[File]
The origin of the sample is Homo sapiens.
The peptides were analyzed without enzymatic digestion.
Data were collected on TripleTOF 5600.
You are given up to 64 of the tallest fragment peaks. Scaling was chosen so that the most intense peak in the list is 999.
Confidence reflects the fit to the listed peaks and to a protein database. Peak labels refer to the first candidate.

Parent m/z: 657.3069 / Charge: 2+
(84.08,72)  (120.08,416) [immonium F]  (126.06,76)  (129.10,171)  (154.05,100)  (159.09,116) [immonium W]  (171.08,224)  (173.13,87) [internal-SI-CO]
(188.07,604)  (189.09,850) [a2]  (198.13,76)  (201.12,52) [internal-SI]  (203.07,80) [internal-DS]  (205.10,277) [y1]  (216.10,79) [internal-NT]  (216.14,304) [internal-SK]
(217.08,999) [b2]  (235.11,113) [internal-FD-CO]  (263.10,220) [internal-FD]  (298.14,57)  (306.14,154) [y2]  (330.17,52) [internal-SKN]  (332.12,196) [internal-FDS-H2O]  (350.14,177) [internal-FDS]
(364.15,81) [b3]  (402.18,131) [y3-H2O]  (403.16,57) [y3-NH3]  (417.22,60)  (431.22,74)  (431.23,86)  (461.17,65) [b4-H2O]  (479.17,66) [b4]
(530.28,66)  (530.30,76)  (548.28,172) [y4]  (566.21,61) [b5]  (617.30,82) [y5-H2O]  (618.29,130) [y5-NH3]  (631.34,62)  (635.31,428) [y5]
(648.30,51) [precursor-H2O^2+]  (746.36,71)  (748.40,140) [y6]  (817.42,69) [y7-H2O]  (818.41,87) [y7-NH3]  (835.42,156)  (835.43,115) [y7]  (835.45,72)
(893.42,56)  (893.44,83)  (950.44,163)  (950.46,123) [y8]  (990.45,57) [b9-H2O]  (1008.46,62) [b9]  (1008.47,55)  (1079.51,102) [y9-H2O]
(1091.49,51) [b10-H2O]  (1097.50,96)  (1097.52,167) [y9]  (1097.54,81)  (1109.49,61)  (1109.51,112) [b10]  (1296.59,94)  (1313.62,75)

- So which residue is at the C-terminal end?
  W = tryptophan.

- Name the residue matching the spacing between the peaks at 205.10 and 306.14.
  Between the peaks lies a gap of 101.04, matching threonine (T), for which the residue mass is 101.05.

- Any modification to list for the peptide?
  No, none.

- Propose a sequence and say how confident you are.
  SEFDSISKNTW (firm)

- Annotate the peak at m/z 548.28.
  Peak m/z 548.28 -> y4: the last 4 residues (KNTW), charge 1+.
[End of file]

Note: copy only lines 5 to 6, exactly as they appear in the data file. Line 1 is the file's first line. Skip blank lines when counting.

Confidence reflects the fit to the listed peaks and to a protein database. Peak labels refer to the first candidate.

Parent m/z: 657.3069 / Charge: 2+